While we lived among the Canela people of Brazil we often saw the same copycat attitude which blindly followed the traditional way things had always been done. One day a friend complained that his family had lots of sugar cane but no way of squeezing the juice out of it.

A Horse? A Horse Has No Horns!

A Horse? A Horse Has No Horns!

“What about the cane press out by the old chief’s house?” I said, “Is it broken?”

“No,” he said, “but we don’t have an ox to yoke onto it to make it go around.”

“There are lots of horses walking about,” I said, “why don’t you harness one of them onto it?”

He laughed and said, “You can’t do that! A horse has no horns. How can you tie the head yoke on?”

And that was that. He simply could not imagine taking the head yoke off the press and attaching a horse collar harness. His final word was, “No one has ever done that with a horse.”

Cultural Heritage Affects Creativity
My wife and I were doing some shopping with a local pastor in Barbados. She found a shirt she liked but the pastor pointed out that it had a stain near the shoulder. My wife examined it, and said, “No problem, I can get that out.”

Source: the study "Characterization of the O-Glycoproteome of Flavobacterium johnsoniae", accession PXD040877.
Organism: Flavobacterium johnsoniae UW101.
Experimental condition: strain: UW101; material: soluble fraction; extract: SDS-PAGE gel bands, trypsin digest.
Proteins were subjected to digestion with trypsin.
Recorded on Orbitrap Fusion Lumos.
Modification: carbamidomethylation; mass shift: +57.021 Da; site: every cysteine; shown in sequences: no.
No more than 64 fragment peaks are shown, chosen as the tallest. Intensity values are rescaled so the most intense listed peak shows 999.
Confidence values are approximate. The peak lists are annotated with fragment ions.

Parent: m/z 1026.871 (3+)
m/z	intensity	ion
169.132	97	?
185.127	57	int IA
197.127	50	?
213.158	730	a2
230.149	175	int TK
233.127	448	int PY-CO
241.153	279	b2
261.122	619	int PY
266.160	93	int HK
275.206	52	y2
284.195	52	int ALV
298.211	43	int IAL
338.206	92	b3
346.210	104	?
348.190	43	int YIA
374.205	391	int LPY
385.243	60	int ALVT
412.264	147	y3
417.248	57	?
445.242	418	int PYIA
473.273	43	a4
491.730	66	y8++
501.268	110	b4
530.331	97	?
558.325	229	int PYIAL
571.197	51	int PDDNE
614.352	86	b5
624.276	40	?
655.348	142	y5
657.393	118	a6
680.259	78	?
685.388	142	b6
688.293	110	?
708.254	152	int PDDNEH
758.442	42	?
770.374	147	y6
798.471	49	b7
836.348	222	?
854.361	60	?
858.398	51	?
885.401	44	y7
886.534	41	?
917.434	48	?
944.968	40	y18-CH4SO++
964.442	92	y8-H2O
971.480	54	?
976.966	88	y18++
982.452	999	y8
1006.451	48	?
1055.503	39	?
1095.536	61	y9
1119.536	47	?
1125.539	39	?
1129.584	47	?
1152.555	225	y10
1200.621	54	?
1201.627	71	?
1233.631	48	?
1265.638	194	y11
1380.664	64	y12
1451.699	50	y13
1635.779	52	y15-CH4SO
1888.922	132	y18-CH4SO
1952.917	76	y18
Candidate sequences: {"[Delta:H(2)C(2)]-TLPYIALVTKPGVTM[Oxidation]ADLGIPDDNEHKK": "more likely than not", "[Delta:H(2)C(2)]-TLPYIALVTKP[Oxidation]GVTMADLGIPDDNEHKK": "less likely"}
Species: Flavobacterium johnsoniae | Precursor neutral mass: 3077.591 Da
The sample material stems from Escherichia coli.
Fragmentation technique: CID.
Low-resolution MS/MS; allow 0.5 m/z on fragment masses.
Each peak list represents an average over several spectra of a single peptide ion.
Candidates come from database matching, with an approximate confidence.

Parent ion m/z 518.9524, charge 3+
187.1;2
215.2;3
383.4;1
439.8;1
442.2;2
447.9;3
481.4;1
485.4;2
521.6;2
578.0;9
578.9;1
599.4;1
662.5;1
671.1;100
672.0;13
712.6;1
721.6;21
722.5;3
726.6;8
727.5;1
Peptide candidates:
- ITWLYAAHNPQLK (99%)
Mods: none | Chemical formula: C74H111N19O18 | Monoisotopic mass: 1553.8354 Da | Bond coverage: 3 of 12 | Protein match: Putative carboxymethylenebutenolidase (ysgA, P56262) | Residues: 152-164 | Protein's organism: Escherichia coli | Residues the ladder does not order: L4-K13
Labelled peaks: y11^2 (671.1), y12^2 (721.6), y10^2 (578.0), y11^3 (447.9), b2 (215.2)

“You North Americans can do anything!” he exclaimed. “I don’t know how to get that stain out, and my wife couldn’t. I don’t know of anyone who could, but you glance at it and say, ‘No problem’.”

The pastor was right. Many cultures like our North American one, have a rural, pioneer history that tends to ask, “In what ways can I solve this problem?” whereas tradition focussed, copycat societies ask, “How has this been done?”

God, a Copycat? Never!
We are called to be godly, which means god-like or being like God. God is creative; He made us in His image. Like Him, we also have the capacity to create. We need to practice this creativity in every area of our lives, not just in solving home maintenance repairs, but in strengthening our marriages, or raising our children or grandchildren.

In our careers, businesses, ministry or professions, God expects us to learn from others to see what has worked in their cases, but then to creatively adapt what others did to our own unique situations.

God is no copycat, who would He copy? He creates unique solutions to specific situations.

Let’s be godly and look for creative solutions.

So, are you godly? Or are you a copycat? What creative solution have you come up with lately?

Return of an Old Love Affair

Wow, I didn’t realize how much I’d been missing this!

Elkwater Lake Cypress Hills

Elkwater Lake Cypress Hills

I was enjoying the scene of a placid lake reflecting some low hills at the end, the mirror image so perfect the hills looked surreal in stark contrast with the clearly focused flowering shrubs and bushes in the foreground.

I had just copied some photos to my computer from a new camera and looking at the first few photos on my 23” monitor brought tears of nostalgia to my eyes.No, it wasn’t the summer vacation memory that jarred my emotions. It was the realization that for far too long I had been suppressing a creative urge, denying an emotional need, and neglecting an area of my life that in my younger years had given me great satisfaction.